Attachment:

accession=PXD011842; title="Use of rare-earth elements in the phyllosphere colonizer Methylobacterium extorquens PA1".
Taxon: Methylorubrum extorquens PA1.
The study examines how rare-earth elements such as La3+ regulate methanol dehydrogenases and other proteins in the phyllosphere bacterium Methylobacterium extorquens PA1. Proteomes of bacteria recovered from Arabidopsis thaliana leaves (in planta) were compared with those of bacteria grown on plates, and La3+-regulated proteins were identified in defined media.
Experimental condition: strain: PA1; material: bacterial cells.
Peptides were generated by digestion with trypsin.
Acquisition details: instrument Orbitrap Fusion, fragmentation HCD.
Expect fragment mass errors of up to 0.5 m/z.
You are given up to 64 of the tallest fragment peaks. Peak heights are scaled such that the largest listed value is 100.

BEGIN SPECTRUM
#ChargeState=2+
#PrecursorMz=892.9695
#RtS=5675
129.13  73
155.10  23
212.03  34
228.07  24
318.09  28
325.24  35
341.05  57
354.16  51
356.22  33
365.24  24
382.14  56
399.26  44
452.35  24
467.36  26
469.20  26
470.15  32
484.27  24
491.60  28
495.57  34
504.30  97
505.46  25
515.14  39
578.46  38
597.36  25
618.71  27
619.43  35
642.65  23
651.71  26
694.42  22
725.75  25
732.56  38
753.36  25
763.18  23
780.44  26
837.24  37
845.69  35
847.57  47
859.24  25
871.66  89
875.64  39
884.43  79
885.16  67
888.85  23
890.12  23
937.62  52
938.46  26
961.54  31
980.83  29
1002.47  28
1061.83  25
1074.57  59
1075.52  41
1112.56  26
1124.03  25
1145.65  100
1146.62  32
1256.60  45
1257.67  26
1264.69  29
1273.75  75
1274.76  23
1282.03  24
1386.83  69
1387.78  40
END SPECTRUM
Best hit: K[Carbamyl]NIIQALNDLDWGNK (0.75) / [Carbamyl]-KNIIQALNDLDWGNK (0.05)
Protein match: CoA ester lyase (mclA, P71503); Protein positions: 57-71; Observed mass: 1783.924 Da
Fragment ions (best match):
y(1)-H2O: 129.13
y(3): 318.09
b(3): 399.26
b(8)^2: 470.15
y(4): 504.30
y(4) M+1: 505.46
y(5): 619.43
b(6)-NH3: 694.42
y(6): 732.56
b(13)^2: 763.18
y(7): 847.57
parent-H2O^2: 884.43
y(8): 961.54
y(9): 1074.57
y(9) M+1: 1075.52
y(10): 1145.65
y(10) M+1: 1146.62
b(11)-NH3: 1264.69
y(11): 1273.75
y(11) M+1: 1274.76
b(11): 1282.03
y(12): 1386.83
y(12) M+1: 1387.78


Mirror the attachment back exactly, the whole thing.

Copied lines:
accession=PXD011842; title="Use of rare-earth elements in the phyllosphere colonizer Methylobacterium extorquens PA1".
Taxon: Methylorubrum extorquens PA1.
The study examines how rare-earth elements such as La3+ regulate methanol dehydrogenases and other proteins in the phyllosphere bacterium Methylobacterium extorquens PA1. Proteomes of bacteria recovered from Arabidopsis thaliana leaves (in planta) were compared with those of bacteria grown on plates, and La3+-regulated proteins were identified in defined media.
Experimental condition: strain: PA1; material: bacterial cells.
Peptides were generated by digestion with trypsin.
Acquisition details: instrument Orbitrap Fusion, fragmentation HCD.
Expect fragment mass errors of up to 0.5 m/z.
You are given up to 64 of the tallest fragment peaks. Peak heights are scaled such that the largest listed value is 100.

BEGIN SPECTRUM
#ChargeState=2+
#PrecursorMz=892.9695
#RtS=5675
129.13  73
155.10  23
212.03  34
228.07  24
318.09  28
325.24  35
341.05  57
354.16  51
356.22  33
365.24  24
382.14  56
399.26  44
452.35  24
467.36  26
469.20  26
470.15  32
484.27  24
491.60  28
495.57  34
504.30  97
505.46  25
515.14  39
578.46  38
597.36  25
618.71  27
619.43  35
642.65  23
651.71  26
694.42  22
725.75  25
732.56  38
753.36  25
763.18  23
780.44  26
837.24  37
845.69  35
847.57  47
859.24  25
871.66  89
875.64  39
884.43  79
885.16  67
888.85  23
890.12  23
937.62  52
938.46  26
961.54  31
980.83  29
1002.47  28
1061.83  25
1074.57  59
1075.52  41
1112.56  26
1124.03  25
1145.65  100
1146.62  32
1256.60  45
1257.67  26
1264.69  29
1273.75  75
1274.76  23
1282.03  24
1386.83  69
1387.78  40
END SPECTRUM
Best hit: K[Carbamyl]NIIQALNDLDWGNK (0.75) / [Carbamyl]-KNIIQALNDLDWGNK (0.05)
Protein match: CoA ester lyase (mclA, P71503); Protein positions: 57-71; Observed mass: 1783.924 Da
Fragment ions (best match):
y(1)-H2O: 129.13
y(3): 318.09
b(3): 399.26
b(8)^2: 470.15
y(4): 504.30
y(4) M+1: 505.46
y(5): 619.43
b(6)-NH3: 694.42
y(6): 732.56
b(13)^2: 763.18
y(7): 847.57
parent-H2O^2: 884.43
y(8): 961.54
y(9): 1074.57
y(9) M+1: 1075.52
y(10): 1145.65
y(10) M+1: 1146.62
b(11)-NH3: 1264.69
y(11): 1273.75
y(11) M+1: 1274.76
b(11): 1282.03
y(12): 1386.83
y(12) M+1: 1387.78